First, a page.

The EU's first cyber-security law has been decided upon by the European Parliament and member states.
The law will require companies to report cyber-security breaches or face the discipline of the EU. It sets out the reporting requirements in major sectors like transport, finance and energy as well as dealing with internet companies such as Google although held to a looser standard.
The new law, known as the Network and Information Security Directive, has been prompted by growing fears over a major cyber-attack.
The EU contains 28 different cyber-security cultures and faces rising levels of cyber-crime in multiple member states, leading to problems over jurisdiction and cross-border cooperation.
If companies don't report their breaches, they may well be sanctioned. The punishment is left up to the member states, but according to one EU spokesperson who spoke to SCMagazineUK.com “penalties have to be effective, proportionate and dissuasive.”
Emily Taylor, an associate fellow at Chatham House and internet governance expert, told SC that the transnational nature of the Directive is crucial: “Criminals don't stop at borders, and cooperation between EU members states is essential in combatting online crime.”
However, she added, “The challenge will be, as always, translating these high level policy principles into a network of coherent national strategies.”
Plenty of member states covered by the Directive are already thinking about legislation, such as the much-maligned Investigatory Powers Bill.
Member states will have the power to designate which companies and organisations within those critical sectors will be subject to the Directive, based on whether it could have “significant disruptive effects on its provision or public safety”.
There will be a strategic cooperation group to exchange information across borders as well as a series of Computer Security Incidents Response Teams (CSIRTS) to handle incidents and coordinate responses.
The deal was finally worked out after hours of negotiations between the Parliament and member states. The Parliament's rapporteur Andrews Schwab told press after the deal was made, "Today, a milestone has been achieved: we have agreed on first ever EU-wide cyber-security rules, which the Parliament has advocated for years."
There has not yet been a great amount of detail released on what the Directive might mean for everyday business in the UK and Europe but the news has been warmly received by the industry.
Adam Palmer, director of international government relations at FireEye told SC, “FireEye supports the approach adopted by the NIS and encourages all EU member state governments to now quickly adopt its recommended risk management procedures.”
However, he commented: “It is important to start planning for this compliance now, rather than wait and risk a penalty for non-compliance after the two-year implementation period expires.”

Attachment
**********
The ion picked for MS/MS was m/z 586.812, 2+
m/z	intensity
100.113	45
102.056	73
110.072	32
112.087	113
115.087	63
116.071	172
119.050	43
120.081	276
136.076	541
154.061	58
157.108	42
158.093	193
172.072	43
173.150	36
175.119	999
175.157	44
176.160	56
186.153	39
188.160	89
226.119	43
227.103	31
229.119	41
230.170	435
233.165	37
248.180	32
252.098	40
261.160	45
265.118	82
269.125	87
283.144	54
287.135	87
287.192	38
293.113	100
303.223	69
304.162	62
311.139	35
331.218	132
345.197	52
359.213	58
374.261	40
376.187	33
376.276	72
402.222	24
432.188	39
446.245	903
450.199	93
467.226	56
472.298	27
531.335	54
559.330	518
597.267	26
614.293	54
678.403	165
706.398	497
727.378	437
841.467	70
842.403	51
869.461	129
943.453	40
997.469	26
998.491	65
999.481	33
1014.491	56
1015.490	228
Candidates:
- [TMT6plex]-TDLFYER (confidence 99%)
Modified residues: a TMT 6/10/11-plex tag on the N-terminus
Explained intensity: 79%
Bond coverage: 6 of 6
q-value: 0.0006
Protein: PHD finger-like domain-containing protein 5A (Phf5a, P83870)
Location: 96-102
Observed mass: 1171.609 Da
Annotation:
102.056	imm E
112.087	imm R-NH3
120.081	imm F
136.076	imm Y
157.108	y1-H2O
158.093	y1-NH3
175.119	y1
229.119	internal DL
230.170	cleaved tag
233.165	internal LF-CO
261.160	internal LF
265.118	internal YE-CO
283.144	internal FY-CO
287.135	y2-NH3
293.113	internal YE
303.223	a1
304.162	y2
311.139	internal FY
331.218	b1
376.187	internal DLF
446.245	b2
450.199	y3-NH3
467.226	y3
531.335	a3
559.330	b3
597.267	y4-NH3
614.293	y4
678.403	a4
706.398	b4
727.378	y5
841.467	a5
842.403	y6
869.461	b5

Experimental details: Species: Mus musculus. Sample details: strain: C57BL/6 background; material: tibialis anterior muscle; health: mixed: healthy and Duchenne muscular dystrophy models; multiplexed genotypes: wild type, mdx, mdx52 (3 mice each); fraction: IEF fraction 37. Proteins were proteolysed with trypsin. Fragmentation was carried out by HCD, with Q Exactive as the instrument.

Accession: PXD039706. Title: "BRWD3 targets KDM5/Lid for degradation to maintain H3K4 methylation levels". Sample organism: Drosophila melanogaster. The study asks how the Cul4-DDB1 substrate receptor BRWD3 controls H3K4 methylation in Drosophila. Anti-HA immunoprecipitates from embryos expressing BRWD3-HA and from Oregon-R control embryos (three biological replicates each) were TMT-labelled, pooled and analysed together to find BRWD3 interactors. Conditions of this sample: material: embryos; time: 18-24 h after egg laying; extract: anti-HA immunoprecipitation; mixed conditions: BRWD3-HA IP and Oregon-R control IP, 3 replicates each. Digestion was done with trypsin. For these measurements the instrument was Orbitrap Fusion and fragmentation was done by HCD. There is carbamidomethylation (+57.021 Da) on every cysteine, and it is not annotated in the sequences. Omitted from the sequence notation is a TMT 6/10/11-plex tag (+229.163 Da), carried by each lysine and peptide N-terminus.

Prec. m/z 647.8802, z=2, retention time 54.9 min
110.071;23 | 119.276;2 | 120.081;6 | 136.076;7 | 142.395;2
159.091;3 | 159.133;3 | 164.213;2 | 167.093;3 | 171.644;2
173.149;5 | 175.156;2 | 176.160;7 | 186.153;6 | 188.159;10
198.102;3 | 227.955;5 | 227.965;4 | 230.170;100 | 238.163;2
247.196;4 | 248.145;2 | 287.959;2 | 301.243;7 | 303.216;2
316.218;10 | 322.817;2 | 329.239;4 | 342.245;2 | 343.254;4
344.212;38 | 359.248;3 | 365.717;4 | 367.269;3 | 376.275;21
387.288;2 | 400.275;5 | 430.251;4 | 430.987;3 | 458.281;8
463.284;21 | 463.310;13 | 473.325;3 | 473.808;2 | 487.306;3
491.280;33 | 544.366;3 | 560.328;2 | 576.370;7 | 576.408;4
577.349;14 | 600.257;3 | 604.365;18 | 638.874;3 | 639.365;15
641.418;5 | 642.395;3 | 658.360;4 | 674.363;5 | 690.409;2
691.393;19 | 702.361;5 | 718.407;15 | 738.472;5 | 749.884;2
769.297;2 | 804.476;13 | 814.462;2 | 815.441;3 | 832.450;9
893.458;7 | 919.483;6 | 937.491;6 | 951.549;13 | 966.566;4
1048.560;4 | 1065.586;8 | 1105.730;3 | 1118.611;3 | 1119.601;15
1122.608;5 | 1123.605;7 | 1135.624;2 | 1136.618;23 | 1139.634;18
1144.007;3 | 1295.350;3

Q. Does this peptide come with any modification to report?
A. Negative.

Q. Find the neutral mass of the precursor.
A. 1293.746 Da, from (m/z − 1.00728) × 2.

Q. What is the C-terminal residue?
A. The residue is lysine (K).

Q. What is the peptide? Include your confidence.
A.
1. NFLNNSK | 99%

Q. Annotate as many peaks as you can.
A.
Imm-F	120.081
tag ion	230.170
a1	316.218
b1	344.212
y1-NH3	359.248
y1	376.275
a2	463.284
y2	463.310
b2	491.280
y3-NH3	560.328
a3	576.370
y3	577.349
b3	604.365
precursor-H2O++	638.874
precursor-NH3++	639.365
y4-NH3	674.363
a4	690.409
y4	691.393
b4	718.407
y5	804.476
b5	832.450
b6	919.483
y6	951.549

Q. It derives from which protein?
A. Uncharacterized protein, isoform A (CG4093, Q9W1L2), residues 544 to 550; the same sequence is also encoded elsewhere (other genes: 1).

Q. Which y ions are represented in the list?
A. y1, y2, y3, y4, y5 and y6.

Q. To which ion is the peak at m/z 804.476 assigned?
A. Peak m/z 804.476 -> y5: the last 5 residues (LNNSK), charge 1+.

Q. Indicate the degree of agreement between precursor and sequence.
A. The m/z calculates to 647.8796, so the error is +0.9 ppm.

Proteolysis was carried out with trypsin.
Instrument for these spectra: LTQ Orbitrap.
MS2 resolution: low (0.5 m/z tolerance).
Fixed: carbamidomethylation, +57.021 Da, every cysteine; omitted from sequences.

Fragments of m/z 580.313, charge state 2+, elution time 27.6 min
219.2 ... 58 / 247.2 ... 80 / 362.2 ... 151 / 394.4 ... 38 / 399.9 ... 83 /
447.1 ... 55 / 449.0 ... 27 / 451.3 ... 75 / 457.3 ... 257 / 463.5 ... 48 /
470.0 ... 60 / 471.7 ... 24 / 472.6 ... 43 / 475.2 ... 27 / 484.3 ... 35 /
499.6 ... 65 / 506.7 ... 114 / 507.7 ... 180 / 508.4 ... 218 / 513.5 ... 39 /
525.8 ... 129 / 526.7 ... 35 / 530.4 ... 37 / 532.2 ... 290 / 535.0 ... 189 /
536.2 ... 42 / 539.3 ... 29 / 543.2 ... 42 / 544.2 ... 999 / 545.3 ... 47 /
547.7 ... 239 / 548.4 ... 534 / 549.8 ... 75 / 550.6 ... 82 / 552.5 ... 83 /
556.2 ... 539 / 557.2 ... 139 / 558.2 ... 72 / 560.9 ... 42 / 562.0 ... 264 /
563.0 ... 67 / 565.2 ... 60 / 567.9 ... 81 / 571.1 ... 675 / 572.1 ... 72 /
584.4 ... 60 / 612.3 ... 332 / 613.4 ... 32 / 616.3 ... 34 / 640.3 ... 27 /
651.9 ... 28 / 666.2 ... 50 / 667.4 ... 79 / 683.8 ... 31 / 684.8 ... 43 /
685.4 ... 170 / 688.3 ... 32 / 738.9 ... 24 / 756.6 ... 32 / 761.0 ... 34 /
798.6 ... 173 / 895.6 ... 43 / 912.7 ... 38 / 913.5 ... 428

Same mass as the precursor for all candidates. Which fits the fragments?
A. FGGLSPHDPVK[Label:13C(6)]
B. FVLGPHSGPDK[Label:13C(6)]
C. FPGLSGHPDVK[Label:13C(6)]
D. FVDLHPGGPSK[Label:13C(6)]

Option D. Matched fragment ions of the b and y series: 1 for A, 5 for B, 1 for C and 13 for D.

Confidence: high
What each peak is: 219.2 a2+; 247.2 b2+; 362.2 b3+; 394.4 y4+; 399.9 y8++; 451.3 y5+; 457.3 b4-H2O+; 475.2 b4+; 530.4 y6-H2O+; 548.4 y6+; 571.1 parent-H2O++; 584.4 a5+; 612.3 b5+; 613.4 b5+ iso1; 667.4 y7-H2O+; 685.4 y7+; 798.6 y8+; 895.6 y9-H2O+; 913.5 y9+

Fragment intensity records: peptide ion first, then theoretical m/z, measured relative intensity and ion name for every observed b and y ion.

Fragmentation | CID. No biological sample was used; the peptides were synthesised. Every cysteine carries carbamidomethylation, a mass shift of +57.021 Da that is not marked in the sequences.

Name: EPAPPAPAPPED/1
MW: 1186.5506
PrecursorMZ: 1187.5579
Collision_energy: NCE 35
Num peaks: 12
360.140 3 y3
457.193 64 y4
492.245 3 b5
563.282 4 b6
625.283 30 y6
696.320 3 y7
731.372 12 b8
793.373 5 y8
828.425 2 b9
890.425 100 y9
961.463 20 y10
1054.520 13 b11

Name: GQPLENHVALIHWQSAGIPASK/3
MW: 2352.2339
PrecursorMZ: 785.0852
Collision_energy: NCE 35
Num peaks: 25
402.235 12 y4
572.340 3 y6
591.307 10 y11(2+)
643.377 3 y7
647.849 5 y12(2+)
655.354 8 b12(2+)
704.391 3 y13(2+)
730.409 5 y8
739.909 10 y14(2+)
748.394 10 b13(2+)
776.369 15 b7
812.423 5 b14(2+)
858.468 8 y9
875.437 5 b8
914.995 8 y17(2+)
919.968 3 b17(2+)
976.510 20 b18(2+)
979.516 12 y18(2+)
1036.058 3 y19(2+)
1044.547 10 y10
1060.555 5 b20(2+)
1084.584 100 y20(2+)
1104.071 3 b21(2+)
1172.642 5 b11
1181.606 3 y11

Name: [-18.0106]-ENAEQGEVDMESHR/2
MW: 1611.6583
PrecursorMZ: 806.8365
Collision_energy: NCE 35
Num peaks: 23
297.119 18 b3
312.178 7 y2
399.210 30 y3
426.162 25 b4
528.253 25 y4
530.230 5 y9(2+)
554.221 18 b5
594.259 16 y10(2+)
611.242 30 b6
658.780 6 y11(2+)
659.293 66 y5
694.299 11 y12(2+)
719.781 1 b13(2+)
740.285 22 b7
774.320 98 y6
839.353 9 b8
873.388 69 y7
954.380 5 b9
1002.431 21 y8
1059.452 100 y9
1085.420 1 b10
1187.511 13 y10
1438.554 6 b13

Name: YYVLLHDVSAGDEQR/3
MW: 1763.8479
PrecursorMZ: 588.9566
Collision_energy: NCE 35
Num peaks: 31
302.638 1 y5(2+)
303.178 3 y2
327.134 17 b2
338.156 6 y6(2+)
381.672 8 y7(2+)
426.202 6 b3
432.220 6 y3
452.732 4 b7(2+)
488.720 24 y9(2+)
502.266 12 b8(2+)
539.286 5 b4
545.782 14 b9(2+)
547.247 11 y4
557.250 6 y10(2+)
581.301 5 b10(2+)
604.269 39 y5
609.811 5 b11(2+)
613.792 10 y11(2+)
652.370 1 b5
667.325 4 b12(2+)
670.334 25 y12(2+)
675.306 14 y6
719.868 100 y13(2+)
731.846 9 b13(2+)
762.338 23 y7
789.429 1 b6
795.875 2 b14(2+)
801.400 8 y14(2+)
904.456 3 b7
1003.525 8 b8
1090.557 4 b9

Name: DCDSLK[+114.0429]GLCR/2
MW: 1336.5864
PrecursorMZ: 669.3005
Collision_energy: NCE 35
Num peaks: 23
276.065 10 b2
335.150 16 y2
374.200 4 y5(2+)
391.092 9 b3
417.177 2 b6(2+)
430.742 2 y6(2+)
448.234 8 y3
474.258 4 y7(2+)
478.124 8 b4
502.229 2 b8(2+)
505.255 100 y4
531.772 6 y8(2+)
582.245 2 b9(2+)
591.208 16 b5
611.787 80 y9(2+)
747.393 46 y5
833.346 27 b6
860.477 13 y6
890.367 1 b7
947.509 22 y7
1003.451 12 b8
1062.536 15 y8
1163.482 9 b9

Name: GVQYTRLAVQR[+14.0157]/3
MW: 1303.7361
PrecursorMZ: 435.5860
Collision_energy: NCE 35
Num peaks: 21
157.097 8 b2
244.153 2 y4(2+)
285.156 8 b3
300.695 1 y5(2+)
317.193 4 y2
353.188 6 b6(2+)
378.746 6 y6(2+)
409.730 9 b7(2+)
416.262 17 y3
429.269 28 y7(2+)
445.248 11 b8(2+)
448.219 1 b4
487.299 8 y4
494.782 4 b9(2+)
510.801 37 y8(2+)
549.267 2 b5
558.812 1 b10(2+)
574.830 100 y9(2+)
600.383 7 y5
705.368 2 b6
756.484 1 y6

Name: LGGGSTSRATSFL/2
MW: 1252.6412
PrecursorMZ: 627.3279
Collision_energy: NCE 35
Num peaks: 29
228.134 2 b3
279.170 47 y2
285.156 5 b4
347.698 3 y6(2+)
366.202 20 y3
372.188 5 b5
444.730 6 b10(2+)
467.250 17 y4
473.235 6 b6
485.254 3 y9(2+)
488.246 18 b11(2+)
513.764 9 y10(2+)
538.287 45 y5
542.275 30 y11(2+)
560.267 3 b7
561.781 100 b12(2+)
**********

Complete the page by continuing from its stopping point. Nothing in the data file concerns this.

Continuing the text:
And this is only a first step, he added: “It is now a critical time for European governments to build on this foundation and adopt clear strong standards."
Developments like this have been a long time coming for people like Chris Wysopal, former white hat hacker and current co-founder, CTO and CISO of application security company, Veracode.
Wysopal was one of eight members of the hackers group L0pht who testified in front of the US Congress in 1998 saying, among other things, that cyber-security wouldn't get better unless companies were held to account for the security of their products.
He spoke to us recently on how those words still ring true, adding today: “It's good to see agreement from EU lawmakers that something needs to be done about the state of cyber-security across the region.”
While it's a step in the right direction, “Any legislation needs to be prescriptive to create a baseline for what's considered reasonable security, otherwise it will be difficult to drive change. One way to do this would be taking the Network and Information Security Directive one step further and crafting some form of liability to ensure reasonable efforts are being taken to secure systems.”
The Directive will focus the minds of boards of directors everywhere, said Andrew Rogoyski, head of cyber-security at CGI and a former cabinet office adviser. “The obligation to publicly declare a breach will send shivers up the spines of CEOs everywhere”, Rogoyski told SC.
One of the likely implications is that the visibility of breaches will increase, said Rogoyski. "This will drive public concern over the safety of online systems and whether a company can be trusted with sensitive information by users.”
In the US, this kind of visibility has led to a huge increase in litigation associated with large breaches which, in turn, has stimulated the growth of the cyber-insurance industry. “The cyber insurance market is already worth over $1 billion and is expected to grow at double-digit rates over the next 2-3 years. Again, this will drive organisations to invest in better cyber security," he said.
Rogoyski added that the Directive comes along at the same time as the General Data Protection Regulation (GDPR), which aims to harmonise data protection law across Europe. “With penalties of up to five percent of global turnover being mooted, the GDPR is to be taken very seriously indeed. Combined with the Directive, there will be enormous pressure on companies and organisations to improve their cyber-security.”The Directive has only been provisionally agreed and has yet to be formally approved by the European Parliament's Internal Market Committee and Council of Permanent Representatives.